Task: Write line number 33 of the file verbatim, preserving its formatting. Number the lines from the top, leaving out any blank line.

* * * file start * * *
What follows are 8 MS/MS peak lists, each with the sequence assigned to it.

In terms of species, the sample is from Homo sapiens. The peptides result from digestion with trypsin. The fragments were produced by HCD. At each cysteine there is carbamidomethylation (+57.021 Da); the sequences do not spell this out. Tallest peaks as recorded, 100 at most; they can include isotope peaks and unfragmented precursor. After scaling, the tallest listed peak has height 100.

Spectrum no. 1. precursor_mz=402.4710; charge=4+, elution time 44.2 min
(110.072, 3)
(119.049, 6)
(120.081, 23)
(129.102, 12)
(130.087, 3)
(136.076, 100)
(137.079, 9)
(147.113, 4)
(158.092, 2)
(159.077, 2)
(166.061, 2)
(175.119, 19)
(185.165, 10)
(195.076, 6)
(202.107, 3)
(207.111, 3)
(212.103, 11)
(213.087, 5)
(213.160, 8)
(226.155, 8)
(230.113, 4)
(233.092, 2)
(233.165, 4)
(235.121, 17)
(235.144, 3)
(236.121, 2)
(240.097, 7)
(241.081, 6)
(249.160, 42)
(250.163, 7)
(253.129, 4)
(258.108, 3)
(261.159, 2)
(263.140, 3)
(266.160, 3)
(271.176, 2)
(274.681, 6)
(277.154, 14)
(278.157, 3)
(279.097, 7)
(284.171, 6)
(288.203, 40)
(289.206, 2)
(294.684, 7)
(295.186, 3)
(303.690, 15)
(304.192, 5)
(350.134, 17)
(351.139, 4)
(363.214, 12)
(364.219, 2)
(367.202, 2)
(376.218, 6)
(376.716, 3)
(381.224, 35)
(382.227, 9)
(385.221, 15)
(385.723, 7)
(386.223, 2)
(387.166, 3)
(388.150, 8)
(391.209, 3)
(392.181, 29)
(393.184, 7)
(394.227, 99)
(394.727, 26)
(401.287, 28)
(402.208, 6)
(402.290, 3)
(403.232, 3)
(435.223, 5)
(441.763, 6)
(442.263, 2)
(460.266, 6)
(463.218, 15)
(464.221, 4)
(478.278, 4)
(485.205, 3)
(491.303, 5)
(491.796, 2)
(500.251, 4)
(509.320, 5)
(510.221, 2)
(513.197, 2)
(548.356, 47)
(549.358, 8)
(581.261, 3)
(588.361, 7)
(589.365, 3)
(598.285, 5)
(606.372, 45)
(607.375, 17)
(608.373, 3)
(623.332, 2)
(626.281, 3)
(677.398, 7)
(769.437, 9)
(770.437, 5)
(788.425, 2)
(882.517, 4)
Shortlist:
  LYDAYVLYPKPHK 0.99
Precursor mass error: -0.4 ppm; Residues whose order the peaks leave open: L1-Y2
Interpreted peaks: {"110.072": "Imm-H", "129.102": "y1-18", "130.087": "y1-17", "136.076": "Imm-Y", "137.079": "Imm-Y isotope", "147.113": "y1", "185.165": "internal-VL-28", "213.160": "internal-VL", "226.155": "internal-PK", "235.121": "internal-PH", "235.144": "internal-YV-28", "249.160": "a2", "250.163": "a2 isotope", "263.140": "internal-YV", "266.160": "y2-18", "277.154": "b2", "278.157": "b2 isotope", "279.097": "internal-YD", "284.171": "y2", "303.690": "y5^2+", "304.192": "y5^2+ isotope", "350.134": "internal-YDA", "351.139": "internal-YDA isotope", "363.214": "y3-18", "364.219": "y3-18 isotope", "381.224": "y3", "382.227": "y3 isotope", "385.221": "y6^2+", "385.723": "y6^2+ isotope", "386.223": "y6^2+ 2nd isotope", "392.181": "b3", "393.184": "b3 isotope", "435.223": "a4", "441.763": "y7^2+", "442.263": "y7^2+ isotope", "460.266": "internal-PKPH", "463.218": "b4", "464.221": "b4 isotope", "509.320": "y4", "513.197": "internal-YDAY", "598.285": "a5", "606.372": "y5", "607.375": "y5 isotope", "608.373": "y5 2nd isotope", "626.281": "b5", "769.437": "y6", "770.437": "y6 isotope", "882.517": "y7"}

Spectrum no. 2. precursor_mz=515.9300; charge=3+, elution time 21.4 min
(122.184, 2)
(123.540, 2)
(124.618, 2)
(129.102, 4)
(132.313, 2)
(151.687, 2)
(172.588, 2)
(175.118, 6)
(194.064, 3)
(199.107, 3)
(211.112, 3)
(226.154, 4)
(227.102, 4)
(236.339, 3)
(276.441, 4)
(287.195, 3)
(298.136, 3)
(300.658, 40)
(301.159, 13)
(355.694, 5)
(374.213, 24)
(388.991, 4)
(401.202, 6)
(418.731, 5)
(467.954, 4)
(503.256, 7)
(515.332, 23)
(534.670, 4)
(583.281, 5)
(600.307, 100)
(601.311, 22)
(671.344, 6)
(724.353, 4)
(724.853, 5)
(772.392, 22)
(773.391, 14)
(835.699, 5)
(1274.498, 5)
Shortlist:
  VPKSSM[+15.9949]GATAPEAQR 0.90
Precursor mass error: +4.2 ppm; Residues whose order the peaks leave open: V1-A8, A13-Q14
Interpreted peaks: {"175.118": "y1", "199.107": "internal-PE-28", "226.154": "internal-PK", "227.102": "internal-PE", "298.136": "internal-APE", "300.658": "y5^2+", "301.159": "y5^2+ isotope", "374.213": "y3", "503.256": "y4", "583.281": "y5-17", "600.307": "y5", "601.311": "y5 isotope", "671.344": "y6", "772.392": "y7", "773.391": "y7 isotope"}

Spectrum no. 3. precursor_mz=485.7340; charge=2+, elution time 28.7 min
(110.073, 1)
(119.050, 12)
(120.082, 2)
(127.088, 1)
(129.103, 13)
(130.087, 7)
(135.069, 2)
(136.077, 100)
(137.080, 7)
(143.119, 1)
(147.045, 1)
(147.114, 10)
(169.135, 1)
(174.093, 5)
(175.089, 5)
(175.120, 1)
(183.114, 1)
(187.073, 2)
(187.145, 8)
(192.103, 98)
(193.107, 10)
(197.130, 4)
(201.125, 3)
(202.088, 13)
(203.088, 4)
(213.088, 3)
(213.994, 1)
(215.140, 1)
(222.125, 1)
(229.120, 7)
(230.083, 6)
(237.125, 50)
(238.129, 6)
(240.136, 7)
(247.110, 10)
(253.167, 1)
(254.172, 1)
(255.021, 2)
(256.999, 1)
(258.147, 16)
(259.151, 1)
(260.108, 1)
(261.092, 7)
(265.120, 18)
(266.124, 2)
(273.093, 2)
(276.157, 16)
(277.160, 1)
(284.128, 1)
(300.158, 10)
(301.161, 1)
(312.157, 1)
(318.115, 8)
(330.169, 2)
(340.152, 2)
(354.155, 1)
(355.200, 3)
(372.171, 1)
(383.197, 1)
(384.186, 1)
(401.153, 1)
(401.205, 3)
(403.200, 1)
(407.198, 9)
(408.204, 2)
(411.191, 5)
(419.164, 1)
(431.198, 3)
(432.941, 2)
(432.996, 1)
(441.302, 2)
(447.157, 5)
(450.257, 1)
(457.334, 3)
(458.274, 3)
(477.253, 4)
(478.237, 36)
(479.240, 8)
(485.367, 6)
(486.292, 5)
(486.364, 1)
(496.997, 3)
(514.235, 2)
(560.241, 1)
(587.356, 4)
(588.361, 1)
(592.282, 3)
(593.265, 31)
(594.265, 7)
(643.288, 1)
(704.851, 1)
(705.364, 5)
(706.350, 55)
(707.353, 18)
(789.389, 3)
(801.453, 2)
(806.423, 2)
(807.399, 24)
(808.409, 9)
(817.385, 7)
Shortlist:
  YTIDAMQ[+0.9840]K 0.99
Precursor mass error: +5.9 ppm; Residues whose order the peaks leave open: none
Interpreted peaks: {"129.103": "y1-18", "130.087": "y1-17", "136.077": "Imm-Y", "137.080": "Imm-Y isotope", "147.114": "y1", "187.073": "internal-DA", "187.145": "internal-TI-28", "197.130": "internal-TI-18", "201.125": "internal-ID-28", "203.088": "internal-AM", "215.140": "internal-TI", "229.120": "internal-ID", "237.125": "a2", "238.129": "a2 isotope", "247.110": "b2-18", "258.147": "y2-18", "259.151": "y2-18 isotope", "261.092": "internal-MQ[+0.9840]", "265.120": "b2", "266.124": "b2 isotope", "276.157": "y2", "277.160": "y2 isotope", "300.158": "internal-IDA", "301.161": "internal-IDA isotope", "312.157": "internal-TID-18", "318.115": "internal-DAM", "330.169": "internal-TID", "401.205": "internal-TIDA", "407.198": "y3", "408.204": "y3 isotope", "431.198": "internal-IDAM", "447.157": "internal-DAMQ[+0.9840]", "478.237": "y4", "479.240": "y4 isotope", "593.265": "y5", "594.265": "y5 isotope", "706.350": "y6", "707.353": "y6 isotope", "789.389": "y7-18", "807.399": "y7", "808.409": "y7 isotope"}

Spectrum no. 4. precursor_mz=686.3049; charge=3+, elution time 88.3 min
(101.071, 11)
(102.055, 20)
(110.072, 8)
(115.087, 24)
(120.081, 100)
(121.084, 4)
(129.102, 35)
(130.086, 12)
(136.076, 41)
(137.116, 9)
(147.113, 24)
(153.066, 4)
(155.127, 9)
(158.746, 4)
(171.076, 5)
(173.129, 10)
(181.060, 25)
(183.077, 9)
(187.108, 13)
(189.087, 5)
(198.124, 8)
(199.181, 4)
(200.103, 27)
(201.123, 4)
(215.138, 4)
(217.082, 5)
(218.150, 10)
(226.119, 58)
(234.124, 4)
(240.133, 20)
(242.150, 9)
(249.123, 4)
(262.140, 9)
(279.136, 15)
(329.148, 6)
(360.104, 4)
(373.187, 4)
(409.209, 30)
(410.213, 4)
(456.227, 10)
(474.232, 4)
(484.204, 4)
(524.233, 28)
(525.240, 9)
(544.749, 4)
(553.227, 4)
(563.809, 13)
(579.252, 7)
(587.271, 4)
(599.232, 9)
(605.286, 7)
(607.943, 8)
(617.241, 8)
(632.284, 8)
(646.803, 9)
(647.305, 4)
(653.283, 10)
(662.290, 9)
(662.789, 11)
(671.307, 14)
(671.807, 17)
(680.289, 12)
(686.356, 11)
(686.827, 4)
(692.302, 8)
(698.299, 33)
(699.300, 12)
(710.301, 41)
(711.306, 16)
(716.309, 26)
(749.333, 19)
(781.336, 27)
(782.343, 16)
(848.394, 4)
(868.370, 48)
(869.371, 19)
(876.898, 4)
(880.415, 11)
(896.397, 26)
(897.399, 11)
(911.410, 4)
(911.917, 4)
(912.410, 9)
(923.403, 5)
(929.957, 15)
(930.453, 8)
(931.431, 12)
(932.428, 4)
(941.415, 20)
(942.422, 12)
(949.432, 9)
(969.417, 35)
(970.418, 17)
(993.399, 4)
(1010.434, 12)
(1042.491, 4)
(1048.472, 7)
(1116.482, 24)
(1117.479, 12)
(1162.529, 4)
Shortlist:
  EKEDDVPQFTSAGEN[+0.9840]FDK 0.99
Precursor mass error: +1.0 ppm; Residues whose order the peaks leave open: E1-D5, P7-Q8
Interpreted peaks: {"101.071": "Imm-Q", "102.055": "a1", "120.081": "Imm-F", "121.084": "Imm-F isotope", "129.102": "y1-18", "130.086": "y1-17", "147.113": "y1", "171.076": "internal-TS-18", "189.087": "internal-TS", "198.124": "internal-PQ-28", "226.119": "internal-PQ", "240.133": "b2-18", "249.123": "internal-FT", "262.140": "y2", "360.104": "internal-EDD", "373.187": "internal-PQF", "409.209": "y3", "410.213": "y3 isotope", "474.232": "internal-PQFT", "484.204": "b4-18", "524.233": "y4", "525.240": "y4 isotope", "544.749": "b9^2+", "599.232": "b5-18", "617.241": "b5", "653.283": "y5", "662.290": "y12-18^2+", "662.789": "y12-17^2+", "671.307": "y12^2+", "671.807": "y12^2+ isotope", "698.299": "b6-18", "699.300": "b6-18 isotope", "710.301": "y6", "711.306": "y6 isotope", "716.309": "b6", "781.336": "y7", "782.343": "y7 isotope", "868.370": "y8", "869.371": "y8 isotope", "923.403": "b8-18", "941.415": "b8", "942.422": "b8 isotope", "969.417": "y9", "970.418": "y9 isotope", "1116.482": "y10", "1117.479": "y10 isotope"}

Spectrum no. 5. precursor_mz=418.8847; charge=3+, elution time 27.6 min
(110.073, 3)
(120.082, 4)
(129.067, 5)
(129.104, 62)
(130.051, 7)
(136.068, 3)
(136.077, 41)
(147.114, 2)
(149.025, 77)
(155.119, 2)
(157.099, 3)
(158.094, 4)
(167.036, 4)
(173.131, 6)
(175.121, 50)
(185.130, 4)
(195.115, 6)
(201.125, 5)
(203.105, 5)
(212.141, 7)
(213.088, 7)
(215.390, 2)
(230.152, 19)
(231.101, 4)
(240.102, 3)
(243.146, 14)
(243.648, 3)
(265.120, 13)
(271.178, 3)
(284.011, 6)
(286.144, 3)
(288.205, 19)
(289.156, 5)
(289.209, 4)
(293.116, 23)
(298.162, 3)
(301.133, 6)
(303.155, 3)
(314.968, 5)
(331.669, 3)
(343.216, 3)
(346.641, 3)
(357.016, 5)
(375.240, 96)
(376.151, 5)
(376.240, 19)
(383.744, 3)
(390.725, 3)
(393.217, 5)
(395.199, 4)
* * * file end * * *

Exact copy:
(250.163, 7)